RBS turns the page on the financial crisis, but not so the Bank of England
When Sir Howard Davies was appointed chairman of Royal Bank of Scotland nearly three years ago, it was with the purpose of addressing five legacy issues which were standing in the way of resumed dividend payments and the Government’s ability to sell down its 70pc stake. Last week’s $4.9bn settlement with the US Department of Justice removes the last of those obstacles. So it’s job done and well done.
The Government needs to move fast in capitalising on this moment. A Corbyn-led Government is looking less likely by the week, but it’s a risk none the less; Labour has vowed to keep RBS in public hands, buying out the minority by selling off a number of assets, including Coutts, the Queen’s bank. The more of RBS the Treasury manages to sell off, the less affordable this outright nationalisation becomes.
As things stand, the Government’s stake is worth around £24bn, little more than half the £45bn of public money used to keep the bank afloat. Even adding back the £6bn the Government creamed off RBS via the so-called “asset protection scheme”, that’s quite a loss to the public purse.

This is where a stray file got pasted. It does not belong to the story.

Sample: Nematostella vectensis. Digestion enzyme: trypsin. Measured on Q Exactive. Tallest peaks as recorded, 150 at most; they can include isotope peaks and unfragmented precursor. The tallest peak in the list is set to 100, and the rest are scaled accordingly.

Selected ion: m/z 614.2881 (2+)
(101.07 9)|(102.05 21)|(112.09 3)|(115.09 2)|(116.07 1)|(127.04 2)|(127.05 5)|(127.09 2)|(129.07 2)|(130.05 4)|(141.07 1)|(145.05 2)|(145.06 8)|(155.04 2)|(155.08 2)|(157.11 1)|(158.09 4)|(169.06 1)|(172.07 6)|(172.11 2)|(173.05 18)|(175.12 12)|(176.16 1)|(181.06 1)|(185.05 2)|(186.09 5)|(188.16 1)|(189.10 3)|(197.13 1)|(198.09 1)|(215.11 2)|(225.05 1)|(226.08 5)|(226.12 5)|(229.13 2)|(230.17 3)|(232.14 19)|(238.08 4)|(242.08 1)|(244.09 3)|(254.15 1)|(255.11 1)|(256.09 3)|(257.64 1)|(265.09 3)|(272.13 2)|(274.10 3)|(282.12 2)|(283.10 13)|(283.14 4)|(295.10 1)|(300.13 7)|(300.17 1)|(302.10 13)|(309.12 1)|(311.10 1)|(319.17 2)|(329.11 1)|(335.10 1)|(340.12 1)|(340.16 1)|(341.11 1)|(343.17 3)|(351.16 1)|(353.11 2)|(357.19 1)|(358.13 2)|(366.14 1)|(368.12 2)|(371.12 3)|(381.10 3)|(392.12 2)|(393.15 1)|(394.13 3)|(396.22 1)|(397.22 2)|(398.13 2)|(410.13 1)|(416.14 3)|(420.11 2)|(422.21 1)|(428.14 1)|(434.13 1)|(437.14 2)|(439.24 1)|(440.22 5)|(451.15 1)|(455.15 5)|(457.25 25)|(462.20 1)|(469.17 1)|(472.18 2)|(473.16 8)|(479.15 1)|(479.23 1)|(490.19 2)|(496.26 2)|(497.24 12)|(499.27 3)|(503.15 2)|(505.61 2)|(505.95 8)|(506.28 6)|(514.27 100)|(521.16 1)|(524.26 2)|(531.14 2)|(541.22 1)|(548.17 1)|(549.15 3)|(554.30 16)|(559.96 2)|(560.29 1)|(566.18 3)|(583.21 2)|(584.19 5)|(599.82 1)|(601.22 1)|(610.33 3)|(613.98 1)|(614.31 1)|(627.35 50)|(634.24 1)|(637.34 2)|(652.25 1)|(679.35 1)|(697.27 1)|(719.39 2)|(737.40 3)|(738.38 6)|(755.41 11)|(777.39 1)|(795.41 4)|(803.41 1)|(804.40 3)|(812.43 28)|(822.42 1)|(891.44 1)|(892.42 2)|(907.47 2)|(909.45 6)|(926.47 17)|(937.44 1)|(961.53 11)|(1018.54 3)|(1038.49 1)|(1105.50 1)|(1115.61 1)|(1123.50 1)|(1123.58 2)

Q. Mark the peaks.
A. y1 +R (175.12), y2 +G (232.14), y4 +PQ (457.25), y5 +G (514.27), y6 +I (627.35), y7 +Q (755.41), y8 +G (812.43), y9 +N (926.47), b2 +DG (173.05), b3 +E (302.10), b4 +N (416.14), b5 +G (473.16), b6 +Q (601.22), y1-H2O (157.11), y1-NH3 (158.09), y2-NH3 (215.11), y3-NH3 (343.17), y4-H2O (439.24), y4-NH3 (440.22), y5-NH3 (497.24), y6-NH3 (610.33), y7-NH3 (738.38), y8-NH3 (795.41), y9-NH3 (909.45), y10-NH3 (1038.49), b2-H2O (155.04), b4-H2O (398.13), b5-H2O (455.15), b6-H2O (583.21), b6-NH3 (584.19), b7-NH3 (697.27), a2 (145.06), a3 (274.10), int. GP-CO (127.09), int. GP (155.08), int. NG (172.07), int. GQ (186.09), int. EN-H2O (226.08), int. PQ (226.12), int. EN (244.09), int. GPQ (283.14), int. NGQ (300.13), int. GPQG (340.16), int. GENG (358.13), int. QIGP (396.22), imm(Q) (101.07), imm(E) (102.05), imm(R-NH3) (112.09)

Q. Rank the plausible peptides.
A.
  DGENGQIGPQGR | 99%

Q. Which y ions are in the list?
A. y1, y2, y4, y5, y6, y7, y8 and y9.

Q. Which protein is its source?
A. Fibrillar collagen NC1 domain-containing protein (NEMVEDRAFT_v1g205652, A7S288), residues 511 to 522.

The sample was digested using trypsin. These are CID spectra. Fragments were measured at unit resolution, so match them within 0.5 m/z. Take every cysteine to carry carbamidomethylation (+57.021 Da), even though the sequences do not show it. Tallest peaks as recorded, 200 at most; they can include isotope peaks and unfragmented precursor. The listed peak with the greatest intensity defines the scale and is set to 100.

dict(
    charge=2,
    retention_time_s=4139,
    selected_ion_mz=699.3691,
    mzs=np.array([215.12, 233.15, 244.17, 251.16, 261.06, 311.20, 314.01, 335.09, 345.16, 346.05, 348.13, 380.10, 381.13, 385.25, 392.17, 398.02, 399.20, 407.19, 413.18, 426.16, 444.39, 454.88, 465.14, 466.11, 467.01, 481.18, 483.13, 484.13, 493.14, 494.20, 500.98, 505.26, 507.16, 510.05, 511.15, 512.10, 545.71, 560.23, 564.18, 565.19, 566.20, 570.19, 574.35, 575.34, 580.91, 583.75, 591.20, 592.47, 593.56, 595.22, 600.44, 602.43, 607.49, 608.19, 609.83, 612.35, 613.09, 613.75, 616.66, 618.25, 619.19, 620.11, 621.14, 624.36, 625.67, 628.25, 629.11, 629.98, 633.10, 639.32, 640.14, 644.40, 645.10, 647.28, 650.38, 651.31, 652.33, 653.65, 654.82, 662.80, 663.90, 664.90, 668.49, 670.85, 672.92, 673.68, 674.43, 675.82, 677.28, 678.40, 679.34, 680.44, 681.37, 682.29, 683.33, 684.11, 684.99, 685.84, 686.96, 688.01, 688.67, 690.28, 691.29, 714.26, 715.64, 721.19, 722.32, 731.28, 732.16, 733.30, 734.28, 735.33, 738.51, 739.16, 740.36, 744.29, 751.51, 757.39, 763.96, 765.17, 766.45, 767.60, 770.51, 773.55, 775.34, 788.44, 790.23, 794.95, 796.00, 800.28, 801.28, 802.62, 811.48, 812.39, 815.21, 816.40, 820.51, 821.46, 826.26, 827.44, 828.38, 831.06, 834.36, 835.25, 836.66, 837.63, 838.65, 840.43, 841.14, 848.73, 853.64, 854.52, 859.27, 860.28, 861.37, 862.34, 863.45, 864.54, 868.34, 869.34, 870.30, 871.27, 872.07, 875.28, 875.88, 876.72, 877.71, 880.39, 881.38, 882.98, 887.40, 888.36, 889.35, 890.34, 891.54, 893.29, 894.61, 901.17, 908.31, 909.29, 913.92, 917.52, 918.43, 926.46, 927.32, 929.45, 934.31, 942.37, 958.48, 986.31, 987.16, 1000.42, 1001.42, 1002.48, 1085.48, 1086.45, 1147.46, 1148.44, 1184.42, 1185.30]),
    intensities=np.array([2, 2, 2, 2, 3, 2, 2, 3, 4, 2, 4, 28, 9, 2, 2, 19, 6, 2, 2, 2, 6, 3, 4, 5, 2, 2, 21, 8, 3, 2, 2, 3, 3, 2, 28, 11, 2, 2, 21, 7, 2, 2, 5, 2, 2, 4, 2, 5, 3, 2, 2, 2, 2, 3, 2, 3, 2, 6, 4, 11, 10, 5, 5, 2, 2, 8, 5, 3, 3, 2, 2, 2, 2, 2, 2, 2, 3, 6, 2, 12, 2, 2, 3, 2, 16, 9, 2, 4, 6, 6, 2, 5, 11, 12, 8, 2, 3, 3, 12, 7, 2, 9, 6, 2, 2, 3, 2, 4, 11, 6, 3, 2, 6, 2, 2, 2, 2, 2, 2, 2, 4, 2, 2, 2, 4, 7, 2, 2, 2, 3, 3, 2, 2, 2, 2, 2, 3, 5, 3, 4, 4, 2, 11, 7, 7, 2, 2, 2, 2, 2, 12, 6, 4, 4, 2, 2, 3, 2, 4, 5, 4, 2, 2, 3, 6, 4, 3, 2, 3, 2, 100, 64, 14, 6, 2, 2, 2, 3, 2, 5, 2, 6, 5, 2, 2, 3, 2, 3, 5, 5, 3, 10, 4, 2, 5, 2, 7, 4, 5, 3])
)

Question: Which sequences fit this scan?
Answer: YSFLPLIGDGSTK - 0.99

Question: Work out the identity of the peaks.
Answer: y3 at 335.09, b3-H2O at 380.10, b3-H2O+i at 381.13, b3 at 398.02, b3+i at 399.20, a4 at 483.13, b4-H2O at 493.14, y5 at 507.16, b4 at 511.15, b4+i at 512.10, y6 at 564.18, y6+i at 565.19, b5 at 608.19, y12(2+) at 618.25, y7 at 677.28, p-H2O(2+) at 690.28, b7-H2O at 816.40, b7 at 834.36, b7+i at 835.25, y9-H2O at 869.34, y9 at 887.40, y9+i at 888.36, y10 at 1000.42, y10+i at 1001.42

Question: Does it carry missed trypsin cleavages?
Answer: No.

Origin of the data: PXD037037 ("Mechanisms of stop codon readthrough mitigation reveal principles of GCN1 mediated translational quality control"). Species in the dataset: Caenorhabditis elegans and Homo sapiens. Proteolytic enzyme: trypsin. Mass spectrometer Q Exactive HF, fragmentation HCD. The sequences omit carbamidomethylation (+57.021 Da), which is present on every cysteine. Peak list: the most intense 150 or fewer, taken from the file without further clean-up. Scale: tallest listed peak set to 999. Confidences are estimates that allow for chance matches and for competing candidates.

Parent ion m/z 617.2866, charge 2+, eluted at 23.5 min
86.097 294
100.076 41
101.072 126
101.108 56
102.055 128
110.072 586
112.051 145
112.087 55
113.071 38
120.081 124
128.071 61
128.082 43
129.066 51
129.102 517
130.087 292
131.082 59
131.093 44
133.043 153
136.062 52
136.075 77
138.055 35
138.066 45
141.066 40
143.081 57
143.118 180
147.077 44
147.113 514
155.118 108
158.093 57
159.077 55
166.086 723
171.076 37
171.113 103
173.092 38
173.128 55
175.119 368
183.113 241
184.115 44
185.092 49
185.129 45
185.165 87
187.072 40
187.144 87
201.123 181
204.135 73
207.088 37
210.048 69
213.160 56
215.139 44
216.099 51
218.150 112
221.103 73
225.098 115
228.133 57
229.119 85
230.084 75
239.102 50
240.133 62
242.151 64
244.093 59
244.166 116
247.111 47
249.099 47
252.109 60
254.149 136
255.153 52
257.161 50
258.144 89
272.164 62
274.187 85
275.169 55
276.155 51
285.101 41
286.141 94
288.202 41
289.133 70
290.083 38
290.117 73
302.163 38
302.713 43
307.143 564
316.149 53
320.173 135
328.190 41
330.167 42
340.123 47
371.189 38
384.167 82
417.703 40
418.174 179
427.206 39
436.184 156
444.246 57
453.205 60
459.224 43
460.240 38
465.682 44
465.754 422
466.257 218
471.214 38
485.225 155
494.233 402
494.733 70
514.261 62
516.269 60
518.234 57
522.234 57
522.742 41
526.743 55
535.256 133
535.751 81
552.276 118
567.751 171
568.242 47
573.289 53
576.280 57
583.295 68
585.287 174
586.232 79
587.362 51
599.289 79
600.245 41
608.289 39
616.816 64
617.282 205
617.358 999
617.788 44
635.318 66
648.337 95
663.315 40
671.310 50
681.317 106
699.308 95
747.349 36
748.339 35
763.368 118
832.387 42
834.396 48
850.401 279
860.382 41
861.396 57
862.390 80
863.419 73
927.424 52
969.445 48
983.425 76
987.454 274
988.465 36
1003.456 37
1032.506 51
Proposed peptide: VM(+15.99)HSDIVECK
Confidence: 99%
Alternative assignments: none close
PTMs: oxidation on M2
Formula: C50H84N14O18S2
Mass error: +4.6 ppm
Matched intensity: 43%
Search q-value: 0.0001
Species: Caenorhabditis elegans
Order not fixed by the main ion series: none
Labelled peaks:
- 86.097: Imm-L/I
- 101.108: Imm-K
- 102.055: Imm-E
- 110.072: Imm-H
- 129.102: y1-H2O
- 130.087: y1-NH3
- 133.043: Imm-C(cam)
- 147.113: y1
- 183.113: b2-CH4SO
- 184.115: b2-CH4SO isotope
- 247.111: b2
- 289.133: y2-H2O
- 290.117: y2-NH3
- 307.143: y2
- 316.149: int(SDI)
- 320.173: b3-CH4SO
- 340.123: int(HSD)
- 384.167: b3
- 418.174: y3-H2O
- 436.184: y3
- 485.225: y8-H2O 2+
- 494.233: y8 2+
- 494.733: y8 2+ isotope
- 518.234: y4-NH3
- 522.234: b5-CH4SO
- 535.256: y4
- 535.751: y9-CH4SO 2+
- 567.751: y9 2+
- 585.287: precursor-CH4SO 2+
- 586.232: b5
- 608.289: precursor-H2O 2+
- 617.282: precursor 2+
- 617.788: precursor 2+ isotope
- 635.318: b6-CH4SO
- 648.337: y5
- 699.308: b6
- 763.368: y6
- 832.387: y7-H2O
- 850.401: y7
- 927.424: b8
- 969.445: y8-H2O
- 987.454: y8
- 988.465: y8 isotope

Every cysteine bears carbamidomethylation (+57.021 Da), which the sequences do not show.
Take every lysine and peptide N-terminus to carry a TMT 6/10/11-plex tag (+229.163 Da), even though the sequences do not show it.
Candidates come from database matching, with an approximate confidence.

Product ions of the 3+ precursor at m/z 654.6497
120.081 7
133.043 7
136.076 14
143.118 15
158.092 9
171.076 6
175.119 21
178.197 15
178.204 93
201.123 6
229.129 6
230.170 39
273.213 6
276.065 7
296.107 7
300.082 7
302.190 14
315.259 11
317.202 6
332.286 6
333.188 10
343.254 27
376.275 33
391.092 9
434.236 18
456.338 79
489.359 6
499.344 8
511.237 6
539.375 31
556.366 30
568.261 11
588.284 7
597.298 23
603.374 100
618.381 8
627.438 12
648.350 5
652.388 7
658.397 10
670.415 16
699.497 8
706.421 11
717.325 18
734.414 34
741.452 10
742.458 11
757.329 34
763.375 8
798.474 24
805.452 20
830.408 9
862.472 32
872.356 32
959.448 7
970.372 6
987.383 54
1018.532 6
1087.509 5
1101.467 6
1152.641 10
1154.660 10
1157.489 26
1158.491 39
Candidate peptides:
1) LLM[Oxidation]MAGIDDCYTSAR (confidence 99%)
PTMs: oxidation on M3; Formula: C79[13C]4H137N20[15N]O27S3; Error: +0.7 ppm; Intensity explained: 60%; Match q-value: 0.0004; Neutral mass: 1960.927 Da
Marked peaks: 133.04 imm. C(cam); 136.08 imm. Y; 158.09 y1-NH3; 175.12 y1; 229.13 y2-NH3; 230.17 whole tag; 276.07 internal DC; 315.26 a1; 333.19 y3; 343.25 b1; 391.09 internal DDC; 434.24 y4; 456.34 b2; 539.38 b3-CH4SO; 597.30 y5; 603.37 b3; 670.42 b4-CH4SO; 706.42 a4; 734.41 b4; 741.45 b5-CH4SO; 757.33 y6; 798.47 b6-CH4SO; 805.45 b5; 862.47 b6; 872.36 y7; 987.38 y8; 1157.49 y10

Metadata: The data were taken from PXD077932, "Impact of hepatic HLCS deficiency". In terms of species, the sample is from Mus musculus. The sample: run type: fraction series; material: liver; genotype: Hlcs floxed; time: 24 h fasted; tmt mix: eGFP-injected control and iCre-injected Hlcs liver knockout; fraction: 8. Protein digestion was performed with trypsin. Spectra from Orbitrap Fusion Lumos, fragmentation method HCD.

All the same, sale of the stake will finally turn the page on one of the most humiliating chapters in UK financial history. Banks today are much stronger than they were in the run up to the financial crisis. The last Bank of England assessment stress tested the banking sector against an economic catastrophe of positively biblical proportions, and even RBS passed with flying colours. So it’s a moment to savour; for the banks at least, the financial crisis has finally moved into the realms of history.
Not so for monetary conditions, where interest rates are still set as if still in the midst of the maelstrom. The Bank of England missed a trick in not raising interest rates when external conditions in the world economy warranted it six months to a year ago. Back then, the economy could easily have weathered a 1 per cent bank rate. Now we’ve hit another soft patch and with Brexit uncertainties deepening, the chance may have gone.
It must all be a bit dispiriting for Mark Carney, Governor of the Bank of England. His signature “forward guidance” policy was a damp squib, his warnings over Brexit fell on deaf ears, and with little more than a year to run on his contract he’s failed to normalise monetary policy as hoped. This is no criticism of the job he’s done; there have been no obvious mistakes either, which in central banking is in itself an achievement. But markets are fickle, and they now appear more interested in who might replace him than anything he’s got left to say.
So here’s an outrageous suggestion that only half in jest has been floated in Government – former French finance minister and current managing director of the International Monetary Fund, Christine Lagarde.